Just in time to celebrate its first anniversary, the Smithsonian’s National Museum of African American History and Culture has included a display featuring Justice Clarence Thomas, one of the U.S. Supreme Court’s conservative stalwarts.
Justice Thomas appears in an exhibit that was installed Sunday, a Smithsonian spokeswoman said Monday. The display honors both of the black justices who ascended to the pinnacle of the legal profession. The other is Thurgood Marshall.
Justice Thomas’ apparent omission irked conservative observers, who suspected an ideological bias among Smithsonian officials and called for the influential jurist’s inclusion in the museum.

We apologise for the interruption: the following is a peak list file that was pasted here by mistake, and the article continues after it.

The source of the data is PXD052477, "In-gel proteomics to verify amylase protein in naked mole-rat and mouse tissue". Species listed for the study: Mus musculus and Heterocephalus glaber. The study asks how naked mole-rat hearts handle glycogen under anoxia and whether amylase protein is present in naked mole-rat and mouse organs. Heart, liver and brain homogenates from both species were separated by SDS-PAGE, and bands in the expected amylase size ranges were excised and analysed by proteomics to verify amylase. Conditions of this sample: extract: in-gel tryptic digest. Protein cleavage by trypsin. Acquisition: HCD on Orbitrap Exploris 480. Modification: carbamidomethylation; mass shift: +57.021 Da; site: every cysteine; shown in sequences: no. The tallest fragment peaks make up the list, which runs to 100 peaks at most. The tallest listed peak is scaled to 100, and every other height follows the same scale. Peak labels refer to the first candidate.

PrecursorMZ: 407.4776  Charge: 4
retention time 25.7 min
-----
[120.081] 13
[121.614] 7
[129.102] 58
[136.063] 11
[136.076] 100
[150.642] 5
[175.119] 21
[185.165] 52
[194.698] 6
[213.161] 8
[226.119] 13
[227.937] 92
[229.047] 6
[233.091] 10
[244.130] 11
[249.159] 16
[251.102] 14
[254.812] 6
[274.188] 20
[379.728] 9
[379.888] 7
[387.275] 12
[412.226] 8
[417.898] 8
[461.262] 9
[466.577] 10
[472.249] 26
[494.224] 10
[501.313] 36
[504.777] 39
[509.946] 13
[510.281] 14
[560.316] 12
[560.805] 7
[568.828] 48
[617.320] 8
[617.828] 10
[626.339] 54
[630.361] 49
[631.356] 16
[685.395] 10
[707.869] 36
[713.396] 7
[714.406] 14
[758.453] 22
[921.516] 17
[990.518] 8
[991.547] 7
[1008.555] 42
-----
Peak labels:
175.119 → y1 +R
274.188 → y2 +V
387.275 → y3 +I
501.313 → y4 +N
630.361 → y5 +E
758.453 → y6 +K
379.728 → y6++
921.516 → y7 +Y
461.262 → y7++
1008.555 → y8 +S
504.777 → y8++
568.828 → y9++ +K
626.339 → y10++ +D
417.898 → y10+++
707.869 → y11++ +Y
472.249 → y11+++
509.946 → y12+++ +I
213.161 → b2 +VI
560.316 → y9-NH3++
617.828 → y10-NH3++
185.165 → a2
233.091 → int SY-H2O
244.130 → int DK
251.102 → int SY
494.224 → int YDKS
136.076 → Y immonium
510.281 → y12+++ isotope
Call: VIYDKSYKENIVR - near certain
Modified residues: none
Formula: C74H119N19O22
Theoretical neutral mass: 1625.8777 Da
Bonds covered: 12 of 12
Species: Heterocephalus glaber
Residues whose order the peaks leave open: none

Ronald D. Rotunda, distinguished professor of jurisprudence at the Dale E. Fowler School of Law at Chapman University, said Justice Thomas deserves to be recognized for his contributions to constitutional jurisprudence, his record of public service and his inspirational life story.
“Like Thurgood Marshall, he has been a very influential justice, and like Thurgood Marshall, he has risen from humble beginnings,” Mr. Rotunda said. “His father left him, his grandparents raised him. The 1968 assassination of Martin Luther King Jr. turned him to the law. He left a successful corporate law practice and turned to public service. That path led him to the Supreme Court.”
Mr. Rotunda said it’s “surprising that it has taken so long” for the museum to acknowledge such a “seminal figure on the U.S. Supreme Court.”